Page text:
Angler Bob Wessells tames the gales with bream net of 43lb
In the unlikely event of a rain soaked waterside karaoke singalong at the weekend, the favourite refrains definitely would not have been 'When It Rains It Rains Pennies From Heaven' nor 'Let it Blow, Let it Blow'.
On Sunday a more appropriate theme song would have been Harold Arlen's 1933 composition Stormy Weather, for that just about summed up the awful buffeting endured by the bravest anglers who fished on undeterred by the most inclement conditions Mother Nature could cast at them.
These diehards suffered gale forces gusts up to 60mps driving horizontal torrents that an angling brolly could scarcely cope with without some form of natural growth acting as a windbreak.
'It wasn't nice out there,' declared Norwich angler Tony Gibbons, who with typical understatement had ventured out to compete at Hinderclay.
This event was won by Bob Wessells with a commendable bream net of 43lb caught from rough water with the gale roaring over his left shoulder.
Club anglers wisely gave the deep water of the River Wensum a wide berth, but the Zenith fished the yacht station at Riverside where three anglers remaining at their pegs were headed by Tony Daniels, with a mixed bag of 5lb 13oz.
Another relentless downpour on Sunday night pushed the upper reaches of the River Wensum bank high and yesterday the flood plains were glistening by excess water that spilled over the banks.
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However, once the flood recedes more superb chub like the 6lb 10oz beauty landed by Cromer expert Gareth Goldson, may be expected.
On the main Broads putting out in a flimsy rowboat was especially hazardous and most anglers may have wisely decided the better prospect was to remain in touch with the Canaries' progress at Everton to earn a vital point, or tune in to the coverage of what was optimistically billed as the match of the day between upheaved Chelsea and a stuttering Manchester City that ended up a sterile bore draw.
Always there comes a handful of intrepid rodmen who bravely fish on in conditions that would deter St Peter.
One of those was Rhonan Newman, a carp enthusiast from Norwich, who tempted his personal best mirror carp from Taswood scaling 31lb 8oz and added a common of 21lb 4oz.
At Taverham, the River Wensum has become unfishable but a 24lb 8oz common carp was caught from the lake by Norwich regular James Imhope.
At Mill Farm, Sunday's open event was a non-starter because not one angler turned up, but they went ahead on Monday when Ken Bird of Banham won with a respectable carp catch of 65lb 8oz. The top club man was Roger Taylor, the Codgers winner at Willow with 62lb 4oz.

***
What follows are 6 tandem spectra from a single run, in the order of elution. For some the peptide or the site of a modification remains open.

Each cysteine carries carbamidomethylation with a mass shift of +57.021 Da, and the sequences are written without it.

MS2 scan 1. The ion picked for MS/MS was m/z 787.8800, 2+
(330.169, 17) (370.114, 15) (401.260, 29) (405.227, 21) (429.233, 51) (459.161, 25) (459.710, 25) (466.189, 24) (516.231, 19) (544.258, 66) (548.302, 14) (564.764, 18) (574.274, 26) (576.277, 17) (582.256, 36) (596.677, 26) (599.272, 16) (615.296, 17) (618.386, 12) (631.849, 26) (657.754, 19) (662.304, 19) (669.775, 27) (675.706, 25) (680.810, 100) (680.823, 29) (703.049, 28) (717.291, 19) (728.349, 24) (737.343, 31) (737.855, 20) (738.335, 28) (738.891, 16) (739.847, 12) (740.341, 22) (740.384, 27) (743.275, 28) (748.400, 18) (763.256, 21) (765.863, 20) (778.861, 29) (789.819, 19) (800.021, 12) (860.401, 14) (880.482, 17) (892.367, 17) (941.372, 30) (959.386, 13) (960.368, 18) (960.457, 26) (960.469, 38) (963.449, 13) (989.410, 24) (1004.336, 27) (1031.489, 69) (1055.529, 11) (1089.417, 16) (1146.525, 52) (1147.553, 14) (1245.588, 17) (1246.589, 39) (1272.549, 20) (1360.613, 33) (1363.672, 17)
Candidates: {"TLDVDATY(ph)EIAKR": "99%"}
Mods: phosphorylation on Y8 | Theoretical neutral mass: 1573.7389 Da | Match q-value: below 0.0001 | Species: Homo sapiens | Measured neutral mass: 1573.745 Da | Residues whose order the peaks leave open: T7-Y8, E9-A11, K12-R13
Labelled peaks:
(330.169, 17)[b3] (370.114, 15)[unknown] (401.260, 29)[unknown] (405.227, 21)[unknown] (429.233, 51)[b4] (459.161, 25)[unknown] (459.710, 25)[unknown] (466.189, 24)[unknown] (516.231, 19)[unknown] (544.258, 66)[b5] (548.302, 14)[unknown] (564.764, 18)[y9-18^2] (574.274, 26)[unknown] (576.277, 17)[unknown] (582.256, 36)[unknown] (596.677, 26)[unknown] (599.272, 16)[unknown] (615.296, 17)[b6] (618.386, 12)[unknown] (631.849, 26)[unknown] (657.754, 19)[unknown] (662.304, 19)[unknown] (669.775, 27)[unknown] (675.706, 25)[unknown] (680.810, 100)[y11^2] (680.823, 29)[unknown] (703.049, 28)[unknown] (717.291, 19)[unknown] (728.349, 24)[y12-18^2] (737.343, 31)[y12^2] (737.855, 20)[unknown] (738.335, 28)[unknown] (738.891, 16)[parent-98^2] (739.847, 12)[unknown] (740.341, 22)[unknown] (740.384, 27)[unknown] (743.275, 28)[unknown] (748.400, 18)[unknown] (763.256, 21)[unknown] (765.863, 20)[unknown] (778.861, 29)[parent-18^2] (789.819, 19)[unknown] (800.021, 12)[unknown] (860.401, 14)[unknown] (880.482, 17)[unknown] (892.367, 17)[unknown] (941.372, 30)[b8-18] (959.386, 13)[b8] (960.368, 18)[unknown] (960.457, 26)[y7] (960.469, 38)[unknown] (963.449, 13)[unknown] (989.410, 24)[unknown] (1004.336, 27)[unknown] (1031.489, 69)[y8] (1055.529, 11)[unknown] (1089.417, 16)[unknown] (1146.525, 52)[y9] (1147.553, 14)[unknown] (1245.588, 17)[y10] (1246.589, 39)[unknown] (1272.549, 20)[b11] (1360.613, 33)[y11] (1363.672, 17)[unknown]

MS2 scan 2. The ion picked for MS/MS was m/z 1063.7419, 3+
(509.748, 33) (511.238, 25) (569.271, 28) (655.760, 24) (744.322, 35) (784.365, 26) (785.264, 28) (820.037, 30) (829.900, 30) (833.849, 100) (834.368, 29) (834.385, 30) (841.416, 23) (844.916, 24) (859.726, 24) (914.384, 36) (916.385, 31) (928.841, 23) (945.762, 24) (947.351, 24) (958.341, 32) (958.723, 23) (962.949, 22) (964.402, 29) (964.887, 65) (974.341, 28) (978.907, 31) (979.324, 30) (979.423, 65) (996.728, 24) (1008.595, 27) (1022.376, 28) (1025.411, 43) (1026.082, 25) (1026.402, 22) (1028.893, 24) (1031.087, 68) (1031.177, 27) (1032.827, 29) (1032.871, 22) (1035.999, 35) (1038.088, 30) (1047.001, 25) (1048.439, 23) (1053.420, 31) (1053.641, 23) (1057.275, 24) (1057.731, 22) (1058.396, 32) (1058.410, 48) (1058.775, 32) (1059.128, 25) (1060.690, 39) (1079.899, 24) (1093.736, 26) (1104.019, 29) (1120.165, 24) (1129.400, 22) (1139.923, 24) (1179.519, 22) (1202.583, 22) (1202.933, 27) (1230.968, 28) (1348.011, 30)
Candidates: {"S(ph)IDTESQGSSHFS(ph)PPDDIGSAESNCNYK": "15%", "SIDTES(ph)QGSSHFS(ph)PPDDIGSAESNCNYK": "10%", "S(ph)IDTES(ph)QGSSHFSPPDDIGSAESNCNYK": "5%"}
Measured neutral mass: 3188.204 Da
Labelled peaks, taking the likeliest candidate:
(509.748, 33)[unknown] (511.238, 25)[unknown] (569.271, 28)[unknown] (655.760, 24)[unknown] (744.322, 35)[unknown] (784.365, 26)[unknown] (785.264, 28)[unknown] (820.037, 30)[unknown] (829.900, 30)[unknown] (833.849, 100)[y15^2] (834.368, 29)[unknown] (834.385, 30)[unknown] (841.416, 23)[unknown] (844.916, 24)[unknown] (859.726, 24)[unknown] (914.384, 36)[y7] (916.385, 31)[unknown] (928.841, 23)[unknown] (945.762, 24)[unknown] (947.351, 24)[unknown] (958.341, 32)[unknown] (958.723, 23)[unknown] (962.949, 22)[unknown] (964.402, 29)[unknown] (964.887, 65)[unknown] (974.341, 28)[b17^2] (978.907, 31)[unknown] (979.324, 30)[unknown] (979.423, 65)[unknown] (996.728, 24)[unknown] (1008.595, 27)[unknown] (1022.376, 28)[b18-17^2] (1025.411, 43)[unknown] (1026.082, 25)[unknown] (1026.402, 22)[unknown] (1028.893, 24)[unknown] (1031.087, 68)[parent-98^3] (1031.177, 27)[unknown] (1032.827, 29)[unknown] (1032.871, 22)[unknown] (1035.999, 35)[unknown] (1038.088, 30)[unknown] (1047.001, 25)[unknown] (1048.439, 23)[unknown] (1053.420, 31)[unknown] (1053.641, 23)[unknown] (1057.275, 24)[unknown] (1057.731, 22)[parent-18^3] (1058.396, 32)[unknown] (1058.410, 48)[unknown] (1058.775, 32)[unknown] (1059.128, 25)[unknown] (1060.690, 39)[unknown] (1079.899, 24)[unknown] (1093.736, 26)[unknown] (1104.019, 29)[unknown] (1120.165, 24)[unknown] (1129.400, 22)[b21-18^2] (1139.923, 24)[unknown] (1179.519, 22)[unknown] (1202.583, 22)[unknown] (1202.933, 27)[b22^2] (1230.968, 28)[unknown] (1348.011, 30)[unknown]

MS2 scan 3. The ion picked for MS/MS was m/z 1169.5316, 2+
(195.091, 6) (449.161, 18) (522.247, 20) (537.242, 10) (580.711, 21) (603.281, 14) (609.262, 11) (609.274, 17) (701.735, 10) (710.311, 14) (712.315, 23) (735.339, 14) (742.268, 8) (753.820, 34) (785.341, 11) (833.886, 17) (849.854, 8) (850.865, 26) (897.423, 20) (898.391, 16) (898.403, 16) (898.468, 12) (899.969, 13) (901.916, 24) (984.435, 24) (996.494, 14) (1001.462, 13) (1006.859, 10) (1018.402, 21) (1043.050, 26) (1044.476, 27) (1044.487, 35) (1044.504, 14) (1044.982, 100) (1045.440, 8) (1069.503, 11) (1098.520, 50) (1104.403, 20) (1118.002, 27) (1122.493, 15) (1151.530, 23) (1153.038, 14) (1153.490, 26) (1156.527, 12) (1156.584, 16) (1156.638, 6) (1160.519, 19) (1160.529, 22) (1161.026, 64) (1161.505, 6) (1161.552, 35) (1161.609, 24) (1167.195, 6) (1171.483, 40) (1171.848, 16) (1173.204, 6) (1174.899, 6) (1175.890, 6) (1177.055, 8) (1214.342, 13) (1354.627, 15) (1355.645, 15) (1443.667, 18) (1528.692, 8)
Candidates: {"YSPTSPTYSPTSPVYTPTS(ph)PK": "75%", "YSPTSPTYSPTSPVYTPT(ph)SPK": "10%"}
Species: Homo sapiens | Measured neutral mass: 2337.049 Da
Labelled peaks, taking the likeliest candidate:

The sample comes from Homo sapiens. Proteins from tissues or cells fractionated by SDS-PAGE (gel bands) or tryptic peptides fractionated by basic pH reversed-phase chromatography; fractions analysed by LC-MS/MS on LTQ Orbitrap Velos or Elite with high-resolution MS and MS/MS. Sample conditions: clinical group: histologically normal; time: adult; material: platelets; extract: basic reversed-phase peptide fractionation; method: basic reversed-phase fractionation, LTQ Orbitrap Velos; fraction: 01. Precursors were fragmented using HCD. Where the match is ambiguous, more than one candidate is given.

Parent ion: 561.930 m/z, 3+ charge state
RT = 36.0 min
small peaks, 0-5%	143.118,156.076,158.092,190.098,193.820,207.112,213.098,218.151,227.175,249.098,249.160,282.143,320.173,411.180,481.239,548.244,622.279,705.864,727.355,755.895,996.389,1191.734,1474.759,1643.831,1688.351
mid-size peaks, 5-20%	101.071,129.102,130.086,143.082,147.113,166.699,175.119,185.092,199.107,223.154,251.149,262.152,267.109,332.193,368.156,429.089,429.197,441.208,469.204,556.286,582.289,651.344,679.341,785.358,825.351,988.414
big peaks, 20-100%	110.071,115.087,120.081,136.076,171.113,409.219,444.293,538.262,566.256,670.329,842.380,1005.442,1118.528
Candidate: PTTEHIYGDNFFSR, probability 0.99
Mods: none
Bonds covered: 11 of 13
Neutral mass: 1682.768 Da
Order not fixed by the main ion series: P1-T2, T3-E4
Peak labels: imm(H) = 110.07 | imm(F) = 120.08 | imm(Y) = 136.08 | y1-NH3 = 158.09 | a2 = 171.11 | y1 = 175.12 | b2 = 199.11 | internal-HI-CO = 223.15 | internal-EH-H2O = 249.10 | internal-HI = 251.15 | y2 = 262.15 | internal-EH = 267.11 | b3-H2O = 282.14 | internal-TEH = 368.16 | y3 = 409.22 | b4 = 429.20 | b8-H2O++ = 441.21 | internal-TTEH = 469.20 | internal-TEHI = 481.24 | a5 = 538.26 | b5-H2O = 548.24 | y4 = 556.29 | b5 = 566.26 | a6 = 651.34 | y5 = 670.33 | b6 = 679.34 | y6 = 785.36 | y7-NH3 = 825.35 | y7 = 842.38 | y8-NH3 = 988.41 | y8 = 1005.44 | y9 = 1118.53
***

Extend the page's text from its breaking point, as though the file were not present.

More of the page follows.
Meanwhile, beach anglers are advised to avoid the shingle at Cley, Salthouse, Kelling and Weybourne at the weekend when 29 teams of five will be competing in the two-day National Sea League final.
• According to a report from a conference hosted by the International Otter Fund, the BBC has offered to screen an otter special in one of its future Springwatch series where representatives of the Predator Action Group (PAG) will be invited to join the debate and put their case for controlling otter numbers, otherwise known as culling.
However, if news and pictures of catches of our indigenous fish species up and down the country and from our own free Broads and rivers are any guide, then there appears to be an equitable balance despite half a dozen different fish predators of fur and feather. There is a general suspicion that supporters of an otter cull have vested interest in commercial fisheries or are private owners and angling clubs who have not yet managed to fund otter fencing.
Those who have grasped the importance of non-angling opinion, including television and radio angling presenter Keith Arthur, share this huge worry that angling cannot emerge from a Springwatch programme without non-angling majority viewer support if the PAG cannot accept that fish were not put on this planet solely for the gratuitous pleasure of rod and line fishermen.
An angler who does not believe this is a treading on eggshells strategy should study the finer points of the badger culling debacle and be prepared to be targeted by wildlife vigilante groups and face the possible closure to angling on nature reserves and Sites of Special Scientific Interest governed by the Wildlife and Countryside Acts.